Humans are used to data being represented visually through charts, graphs and maps but they are less accustomed to information being conveyed through sound. This conversion can be made through data sonification, which transforms data points into sound properties such as pitch, timbre and rhythm. Former NASA researcher Snook (left) performs with Sian Cross. Image Credit: Abbey Road Red Professor Kelly
Humans are used to data being represented visually through charts, graphs and maps but they are less accustomed to information being conveyed through sound.
This conversion can be made through data sonification, which transforms data points into sound properties such as pitch, timbre and rhythm.
Professor Kelly Snook believes this process could reveal the music of the solar system.
Snook was a NASA research scientist planning trips to the Moon and Mars before parlaying her interstellar expertise into developing a musical instrument that could put her theory to the test.
The result is Kepler’s Concordia, which Snook describes as a combination of a modular synthesiser, a cockpit, and a control room that is played through a combination of physical and virtual controls.
The instrument was named after Johannes Kepler, the 17th-century German astronomer who was a key figure of the Scientific Revolution. This year is the 400th anniversary of Kepler’s Harmonies of the World, a seminal book in the history of astronomy that describes how musical harmonies are present in planetary motion.
The Concordia – Latin for harmony – is designed to translate the data on these interplanetary patterns into sounds.
Snook has been using the dataset to explore the parallels between the geometries in the solar system and those in music theory, such as the Fibonacci Sequence, in which each number is the sum of the two that preceded it. Evidence suggests that Mozart used this “Golden Ratio” to arrange the structure of some of his most celebrated piano sonatas.
Another example of these mathematical patterns in musical theory is the circle of fifths, a visual representation of the relationships between musical keys, which Snook mapped to the hexagonal geometry of Uranus and Jupiter.
At a hackathon hosted by Abbey Road Red, the music tech incubation programme at the iconic Abbey Road Studios in London, Snook presented this early prototype of Concordia.
“It was immediately this really cool baseline that just emerged without me having to define any key or anything – it just created its own repeating pattern that sounded like a pop song almost,” she tells Techworld.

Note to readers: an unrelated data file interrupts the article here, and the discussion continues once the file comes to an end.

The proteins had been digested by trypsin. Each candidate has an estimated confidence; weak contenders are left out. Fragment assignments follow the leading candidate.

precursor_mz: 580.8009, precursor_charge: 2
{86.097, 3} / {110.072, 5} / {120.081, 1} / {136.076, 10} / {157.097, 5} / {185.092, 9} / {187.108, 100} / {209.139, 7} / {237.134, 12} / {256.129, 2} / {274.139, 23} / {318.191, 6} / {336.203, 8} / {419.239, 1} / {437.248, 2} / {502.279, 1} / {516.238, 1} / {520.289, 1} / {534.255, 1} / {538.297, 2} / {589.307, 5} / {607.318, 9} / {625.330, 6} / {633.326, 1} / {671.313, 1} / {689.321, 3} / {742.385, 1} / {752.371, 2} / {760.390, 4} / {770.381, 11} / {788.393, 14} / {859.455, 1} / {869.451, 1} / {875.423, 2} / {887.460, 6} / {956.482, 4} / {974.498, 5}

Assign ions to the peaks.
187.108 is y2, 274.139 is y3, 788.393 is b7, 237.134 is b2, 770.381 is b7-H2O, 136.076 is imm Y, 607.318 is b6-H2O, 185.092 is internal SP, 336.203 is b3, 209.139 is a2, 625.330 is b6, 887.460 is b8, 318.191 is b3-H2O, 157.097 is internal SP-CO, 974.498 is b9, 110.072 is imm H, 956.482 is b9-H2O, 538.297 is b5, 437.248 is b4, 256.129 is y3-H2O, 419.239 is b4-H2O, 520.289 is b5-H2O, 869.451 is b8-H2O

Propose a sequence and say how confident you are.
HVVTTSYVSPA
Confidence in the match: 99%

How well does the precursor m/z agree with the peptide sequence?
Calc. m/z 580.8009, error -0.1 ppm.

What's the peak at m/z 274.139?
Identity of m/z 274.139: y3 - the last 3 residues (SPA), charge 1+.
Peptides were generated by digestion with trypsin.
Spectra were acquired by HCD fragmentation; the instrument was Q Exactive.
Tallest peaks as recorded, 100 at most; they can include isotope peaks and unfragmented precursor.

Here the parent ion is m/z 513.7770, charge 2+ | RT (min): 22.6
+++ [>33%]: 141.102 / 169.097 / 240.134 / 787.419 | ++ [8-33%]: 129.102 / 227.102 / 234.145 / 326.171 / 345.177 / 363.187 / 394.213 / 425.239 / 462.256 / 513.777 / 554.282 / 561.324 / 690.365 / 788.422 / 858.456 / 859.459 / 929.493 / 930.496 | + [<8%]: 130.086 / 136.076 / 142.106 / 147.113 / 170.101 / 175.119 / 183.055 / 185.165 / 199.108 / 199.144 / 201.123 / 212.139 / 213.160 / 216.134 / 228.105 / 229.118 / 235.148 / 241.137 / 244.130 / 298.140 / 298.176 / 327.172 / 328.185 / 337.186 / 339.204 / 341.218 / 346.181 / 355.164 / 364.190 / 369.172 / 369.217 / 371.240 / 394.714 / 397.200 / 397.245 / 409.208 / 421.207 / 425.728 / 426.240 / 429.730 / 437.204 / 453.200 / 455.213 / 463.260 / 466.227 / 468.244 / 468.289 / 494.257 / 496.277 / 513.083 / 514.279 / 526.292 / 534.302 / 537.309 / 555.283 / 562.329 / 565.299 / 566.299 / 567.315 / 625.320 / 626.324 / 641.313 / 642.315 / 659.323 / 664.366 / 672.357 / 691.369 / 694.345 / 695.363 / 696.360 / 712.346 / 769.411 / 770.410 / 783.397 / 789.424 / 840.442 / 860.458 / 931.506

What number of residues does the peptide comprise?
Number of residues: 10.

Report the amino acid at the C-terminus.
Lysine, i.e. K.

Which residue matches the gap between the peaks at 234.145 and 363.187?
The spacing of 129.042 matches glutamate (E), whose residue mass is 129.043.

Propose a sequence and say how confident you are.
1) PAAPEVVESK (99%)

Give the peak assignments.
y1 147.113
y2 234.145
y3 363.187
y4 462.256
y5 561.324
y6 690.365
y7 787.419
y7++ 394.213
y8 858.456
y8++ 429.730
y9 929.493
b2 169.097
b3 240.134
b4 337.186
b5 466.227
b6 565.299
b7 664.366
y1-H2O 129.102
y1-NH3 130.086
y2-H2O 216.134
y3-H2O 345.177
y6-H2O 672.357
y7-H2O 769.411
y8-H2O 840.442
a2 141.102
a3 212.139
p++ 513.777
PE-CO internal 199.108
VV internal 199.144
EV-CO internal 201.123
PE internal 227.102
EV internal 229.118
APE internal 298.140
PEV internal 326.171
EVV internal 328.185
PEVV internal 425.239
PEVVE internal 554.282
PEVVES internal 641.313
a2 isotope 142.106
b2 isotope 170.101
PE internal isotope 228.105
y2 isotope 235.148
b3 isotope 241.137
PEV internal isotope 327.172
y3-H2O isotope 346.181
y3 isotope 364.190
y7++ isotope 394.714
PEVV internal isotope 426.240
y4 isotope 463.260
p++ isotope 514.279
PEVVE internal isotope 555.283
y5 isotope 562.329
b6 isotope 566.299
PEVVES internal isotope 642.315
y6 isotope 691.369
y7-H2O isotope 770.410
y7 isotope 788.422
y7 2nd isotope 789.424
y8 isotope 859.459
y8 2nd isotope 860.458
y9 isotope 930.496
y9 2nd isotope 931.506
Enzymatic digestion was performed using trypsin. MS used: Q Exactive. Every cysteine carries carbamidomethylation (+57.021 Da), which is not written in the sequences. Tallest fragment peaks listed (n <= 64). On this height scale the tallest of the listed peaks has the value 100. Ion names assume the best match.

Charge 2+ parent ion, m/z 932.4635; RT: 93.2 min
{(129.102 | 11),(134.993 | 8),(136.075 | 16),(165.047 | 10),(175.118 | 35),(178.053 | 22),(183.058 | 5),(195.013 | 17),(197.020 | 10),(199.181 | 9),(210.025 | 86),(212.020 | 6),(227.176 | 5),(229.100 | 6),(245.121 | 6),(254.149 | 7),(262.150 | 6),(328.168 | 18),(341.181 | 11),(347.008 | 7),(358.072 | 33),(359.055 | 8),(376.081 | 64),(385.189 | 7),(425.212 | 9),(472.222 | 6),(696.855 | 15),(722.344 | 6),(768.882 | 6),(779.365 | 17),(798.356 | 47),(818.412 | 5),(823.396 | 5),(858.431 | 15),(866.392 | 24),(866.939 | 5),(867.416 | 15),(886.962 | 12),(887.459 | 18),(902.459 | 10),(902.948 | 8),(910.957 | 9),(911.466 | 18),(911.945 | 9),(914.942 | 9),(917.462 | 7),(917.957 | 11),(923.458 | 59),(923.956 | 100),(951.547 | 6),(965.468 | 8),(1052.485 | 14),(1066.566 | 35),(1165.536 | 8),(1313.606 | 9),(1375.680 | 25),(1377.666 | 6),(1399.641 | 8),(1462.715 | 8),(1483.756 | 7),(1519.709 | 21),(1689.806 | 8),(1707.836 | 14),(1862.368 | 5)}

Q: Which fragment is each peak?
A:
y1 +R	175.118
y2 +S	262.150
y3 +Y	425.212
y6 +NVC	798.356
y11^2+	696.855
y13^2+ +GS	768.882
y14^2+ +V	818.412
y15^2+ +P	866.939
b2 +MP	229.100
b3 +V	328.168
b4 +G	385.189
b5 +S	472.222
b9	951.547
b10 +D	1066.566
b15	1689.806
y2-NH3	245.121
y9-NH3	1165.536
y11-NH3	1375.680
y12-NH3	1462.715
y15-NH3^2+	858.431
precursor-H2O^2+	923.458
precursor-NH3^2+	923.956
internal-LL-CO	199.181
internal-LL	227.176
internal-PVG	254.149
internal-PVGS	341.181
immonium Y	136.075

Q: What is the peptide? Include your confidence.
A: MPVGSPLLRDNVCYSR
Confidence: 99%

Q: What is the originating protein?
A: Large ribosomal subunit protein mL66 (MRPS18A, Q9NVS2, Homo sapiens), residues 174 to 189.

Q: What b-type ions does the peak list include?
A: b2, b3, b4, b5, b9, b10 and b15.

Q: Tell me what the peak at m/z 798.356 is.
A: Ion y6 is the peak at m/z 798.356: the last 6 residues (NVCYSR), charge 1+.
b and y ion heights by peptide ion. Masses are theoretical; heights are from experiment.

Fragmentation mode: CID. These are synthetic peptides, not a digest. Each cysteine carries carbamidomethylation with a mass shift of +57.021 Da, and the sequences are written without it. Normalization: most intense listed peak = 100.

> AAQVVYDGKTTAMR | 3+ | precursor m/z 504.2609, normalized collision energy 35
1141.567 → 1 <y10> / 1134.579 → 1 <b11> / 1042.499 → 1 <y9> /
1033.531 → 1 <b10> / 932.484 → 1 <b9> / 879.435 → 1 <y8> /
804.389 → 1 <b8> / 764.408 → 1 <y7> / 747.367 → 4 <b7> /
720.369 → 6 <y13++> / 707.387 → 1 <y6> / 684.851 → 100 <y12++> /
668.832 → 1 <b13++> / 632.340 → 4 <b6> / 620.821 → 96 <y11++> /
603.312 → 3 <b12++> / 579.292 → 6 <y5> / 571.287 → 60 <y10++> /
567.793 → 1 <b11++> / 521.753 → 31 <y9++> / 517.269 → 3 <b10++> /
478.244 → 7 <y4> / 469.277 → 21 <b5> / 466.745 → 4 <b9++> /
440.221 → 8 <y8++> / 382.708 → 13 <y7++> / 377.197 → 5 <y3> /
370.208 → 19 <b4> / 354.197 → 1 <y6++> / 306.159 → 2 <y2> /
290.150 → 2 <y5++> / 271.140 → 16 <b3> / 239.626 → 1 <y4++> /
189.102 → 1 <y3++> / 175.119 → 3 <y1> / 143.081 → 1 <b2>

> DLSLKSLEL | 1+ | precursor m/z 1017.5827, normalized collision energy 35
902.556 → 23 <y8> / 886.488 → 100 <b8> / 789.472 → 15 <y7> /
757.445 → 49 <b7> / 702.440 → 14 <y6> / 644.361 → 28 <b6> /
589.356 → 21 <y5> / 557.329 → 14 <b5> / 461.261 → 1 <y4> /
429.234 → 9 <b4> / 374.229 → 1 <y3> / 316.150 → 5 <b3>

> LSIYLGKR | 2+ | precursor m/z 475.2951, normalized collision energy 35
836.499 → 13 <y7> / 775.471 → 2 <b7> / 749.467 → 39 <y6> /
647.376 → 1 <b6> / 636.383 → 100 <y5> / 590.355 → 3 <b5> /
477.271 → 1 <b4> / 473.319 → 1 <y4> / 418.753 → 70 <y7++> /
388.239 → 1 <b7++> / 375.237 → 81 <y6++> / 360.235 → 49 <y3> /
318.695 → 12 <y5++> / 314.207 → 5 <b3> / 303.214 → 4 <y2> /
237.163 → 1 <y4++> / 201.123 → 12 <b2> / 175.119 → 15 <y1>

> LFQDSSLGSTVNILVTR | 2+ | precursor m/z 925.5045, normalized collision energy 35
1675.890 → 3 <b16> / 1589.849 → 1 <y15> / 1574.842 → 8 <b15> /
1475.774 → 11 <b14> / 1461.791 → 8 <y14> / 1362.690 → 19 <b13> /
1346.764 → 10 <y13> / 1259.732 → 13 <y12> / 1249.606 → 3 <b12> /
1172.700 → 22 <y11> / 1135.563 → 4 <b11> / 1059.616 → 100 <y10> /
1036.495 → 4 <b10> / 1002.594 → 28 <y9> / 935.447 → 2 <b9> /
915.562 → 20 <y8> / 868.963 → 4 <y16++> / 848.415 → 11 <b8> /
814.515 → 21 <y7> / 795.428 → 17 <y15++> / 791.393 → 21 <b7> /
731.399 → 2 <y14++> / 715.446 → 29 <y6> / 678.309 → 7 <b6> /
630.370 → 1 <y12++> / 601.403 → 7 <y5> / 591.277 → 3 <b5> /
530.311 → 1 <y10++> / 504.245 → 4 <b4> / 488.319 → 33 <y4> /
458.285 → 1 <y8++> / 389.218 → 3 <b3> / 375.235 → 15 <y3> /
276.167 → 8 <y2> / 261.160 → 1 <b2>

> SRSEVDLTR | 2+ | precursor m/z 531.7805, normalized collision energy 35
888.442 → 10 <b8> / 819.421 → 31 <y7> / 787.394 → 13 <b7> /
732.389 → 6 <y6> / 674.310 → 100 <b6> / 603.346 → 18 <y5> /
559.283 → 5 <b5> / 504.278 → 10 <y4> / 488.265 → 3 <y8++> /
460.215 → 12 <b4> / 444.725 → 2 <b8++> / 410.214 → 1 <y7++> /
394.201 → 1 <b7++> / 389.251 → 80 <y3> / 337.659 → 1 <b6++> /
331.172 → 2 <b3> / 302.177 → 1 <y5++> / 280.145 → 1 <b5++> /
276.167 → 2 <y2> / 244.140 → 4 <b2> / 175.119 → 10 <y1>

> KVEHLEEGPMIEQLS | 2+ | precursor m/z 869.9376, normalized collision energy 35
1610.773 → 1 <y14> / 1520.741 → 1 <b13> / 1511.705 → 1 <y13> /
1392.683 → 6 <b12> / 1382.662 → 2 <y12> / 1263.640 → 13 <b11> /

“That was encouraging to me because it just gave me something immediately to explore that was really fun and pleasing to listen to. There’s nothing worse than a really horrible sonification that makes you not want to sit with the data.”
The music of the spheres
The Kepler Concordia is not the first musical instrument created by Snook. She was also a founding member of the team behind the mi.mu gloves, a wearable instrument used by artists from Imogen heap to Arianna Grande to create music with the gestures of their hands.
Snook is now developing a DIY version of the gloves that could become another method of controlling the Concordia.
She plans to make the code behind the instrument open source, so that anyone can build their own instruments to play the data.
“Eventually I would love for time to be something that you actually control as you fly through it, and that the dataset itself becomes interactive in a way that allows you to choose whether you want it to be static or drawing it in real-time, and allows you to fly through it like you would fly a spaceship through space,” she says.
Her ultimate objective is to revive Keplar’s vision of astronomy as a multidisciplinary pursuit that draws on both science and arts to explore reality and reflect the message of unity that is in Harmonies of the World.
This concept grounds her work in something more significant than inventing a new musical instrument.
“It’s a tool for us to understand ourselves and to understand the universe and to find oneness,” she says.